The ship will then move to New Zealand where passengers will observe Māori culture before heading to New Caledonia, the Solomon Islands followed by Papua New Guinea. Said Zito, ‘With this ship we can go to places that are normally unreachable, as they are without infrastructure. You can land in the mouths of rivers, you can do Papua New Guinea and immediately afterwards, the Raja Ampat Archipelago [Indonesia] which has the most pristine islands.’
SH Minerva then sets course for Japan where it will sail through July and August, but ‘we will not bring you to the well-known Japan,’ Zito said. 'We touch big cities only for turnarounds and for passengers’ flights, but then we will go to very small islands and villages.
‘Japan is one of the most developed countries, but some islands are still in the Middle Ages. They barely have electricity, and people fish there as they have done for thousands of years.’
The ship sails on to Borneo, then to Bali and Komodo in Indonesia before heading to the Kimberley in Australia where it will operate for two months, enabling passengers to learn about Aboriginal heritage and rock art.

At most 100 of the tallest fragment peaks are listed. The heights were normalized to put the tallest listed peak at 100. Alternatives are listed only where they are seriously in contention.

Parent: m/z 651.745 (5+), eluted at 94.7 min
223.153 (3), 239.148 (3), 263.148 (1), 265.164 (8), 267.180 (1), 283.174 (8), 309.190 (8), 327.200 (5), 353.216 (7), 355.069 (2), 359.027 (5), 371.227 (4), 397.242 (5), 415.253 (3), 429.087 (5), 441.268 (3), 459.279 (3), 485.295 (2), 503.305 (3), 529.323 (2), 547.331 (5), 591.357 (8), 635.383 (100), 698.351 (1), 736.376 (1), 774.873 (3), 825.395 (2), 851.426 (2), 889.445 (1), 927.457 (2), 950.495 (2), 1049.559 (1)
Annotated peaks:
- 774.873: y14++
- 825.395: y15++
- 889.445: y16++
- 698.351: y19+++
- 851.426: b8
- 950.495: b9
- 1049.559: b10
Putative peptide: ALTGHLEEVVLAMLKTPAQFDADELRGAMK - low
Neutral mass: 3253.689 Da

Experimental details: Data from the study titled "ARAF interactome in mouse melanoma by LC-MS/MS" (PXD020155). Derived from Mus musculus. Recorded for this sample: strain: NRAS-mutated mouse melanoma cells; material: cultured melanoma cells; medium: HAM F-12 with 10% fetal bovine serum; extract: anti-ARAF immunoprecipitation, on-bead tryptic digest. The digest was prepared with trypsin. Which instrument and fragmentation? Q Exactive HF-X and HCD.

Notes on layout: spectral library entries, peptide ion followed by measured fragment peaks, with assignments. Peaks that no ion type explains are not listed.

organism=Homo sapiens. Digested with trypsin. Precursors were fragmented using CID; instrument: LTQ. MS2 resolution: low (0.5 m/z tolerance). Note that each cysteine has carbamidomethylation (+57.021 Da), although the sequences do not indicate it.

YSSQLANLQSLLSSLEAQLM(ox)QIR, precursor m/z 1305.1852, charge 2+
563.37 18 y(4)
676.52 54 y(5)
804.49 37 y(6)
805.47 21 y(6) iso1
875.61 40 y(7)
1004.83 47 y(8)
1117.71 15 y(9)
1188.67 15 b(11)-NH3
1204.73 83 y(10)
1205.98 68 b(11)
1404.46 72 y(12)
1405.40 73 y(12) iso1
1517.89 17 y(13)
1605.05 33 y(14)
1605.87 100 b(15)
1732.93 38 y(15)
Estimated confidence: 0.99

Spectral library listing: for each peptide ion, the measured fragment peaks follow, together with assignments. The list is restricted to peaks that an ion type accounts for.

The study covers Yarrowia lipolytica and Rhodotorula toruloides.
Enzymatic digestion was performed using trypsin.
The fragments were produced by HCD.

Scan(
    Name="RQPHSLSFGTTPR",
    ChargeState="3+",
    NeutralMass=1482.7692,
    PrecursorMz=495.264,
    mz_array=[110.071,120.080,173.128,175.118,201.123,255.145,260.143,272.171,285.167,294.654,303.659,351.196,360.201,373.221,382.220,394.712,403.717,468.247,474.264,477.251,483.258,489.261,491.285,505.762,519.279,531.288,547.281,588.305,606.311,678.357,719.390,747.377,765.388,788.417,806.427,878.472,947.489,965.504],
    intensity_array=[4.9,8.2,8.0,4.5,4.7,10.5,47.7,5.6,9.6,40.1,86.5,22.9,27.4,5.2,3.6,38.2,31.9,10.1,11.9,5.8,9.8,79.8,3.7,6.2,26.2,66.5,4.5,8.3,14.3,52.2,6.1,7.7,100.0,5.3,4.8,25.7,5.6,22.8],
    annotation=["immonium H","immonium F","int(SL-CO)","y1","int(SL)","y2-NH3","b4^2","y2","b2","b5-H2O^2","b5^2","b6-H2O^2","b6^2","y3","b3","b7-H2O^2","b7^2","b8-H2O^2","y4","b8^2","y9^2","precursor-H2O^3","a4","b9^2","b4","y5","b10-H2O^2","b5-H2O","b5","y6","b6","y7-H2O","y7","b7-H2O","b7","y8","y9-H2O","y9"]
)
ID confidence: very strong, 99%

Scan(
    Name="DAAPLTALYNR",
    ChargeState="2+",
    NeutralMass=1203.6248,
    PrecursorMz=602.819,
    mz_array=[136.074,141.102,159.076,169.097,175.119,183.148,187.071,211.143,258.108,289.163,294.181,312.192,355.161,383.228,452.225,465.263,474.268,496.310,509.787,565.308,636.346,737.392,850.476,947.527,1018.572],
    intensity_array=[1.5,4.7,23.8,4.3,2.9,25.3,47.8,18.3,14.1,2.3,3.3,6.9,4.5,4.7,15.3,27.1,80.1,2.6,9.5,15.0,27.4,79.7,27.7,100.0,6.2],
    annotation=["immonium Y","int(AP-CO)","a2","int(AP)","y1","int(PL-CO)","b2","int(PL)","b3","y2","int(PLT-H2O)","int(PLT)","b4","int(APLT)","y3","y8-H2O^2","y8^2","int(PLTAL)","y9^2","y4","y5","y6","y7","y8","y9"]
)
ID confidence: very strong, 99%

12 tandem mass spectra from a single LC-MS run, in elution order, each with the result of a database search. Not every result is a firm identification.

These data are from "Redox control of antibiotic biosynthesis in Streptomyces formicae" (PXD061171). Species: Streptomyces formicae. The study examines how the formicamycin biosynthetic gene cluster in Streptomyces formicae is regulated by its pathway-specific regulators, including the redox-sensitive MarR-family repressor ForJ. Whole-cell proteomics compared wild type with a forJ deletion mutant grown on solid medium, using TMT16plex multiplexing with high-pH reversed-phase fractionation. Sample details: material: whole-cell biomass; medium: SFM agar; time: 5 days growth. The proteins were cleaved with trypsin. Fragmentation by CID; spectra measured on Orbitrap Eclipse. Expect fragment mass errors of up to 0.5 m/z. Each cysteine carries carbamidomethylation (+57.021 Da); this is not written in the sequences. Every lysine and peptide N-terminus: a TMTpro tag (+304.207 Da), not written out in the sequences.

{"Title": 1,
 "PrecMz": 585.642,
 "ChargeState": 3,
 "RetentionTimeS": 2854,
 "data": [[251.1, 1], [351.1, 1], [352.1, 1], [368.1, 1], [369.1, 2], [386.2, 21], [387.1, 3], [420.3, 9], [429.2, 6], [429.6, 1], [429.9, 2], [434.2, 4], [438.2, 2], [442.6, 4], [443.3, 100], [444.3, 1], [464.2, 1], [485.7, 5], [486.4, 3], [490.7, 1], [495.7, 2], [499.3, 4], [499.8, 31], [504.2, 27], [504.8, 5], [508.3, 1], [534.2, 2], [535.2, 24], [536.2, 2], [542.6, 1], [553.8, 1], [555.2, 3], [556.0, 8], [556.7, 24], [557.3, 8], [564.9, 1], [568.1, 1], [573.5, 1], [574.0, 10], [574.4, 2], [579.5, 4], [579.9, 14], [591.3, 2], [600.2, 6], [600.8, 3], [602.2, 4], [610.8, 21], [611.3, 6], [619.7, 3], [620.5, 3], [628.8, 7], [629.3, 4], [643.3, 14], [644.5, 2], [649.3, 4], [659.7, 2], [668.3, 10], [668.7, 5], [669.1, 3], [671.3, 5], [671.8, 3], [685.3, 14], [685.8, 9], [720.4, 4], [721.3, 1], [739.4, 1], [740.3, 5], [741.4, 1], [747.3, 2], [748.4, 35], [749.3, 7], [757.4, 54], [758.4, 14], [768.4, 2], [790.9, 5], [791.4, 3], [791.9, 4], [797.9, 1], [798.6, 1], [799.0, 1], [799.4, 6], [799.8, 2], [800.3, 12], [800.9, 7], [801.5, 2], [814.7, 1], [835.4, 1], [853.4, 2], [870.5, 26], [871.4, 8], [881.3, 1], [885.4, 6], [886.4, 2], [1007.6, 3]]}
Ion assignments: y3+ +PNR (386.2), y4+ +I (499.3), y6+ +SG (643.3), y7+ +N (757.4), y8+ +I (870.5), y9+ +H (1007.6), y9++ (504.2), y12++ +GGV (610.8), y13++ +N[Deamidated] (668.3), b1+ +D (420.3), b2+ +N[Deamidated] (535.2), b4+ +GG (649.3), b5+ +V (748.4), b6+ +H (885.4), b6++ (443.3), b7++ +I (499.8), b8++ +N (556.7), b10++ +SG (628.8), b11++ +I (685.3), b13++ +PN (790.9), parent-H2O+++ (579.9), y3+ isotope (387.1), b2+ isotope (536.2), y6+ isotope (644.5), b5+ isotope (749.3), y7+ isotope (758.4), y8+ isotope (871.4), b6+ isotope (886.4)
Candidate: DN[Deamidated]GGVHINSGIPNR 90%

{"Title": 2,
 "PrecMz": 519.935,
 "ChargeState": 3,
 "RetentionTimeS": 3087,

The Pacific islands are next, to experience the Melanesian cultures of Papua New Guinea, the Solomon Islands and Polynesia.
A ‘fascinating’ cruise from Papeete to Easter Island follows, involving a call at Pitcairn where everyone is descended from the Bounty's mutineers.
In November, the vessel heads once again to Antarctica for ‘a challenging and interesting cruise, not for Antarctica beginners, but Antarctica lovers,’ according to Zito. It will consist of 30 days’ circumnavigation from Ushuaia that will ‘go deep' into the Ross Sea to the McMurdo Station, and follow in the footsteps of explorers Roald Amundsen and Robert Scott.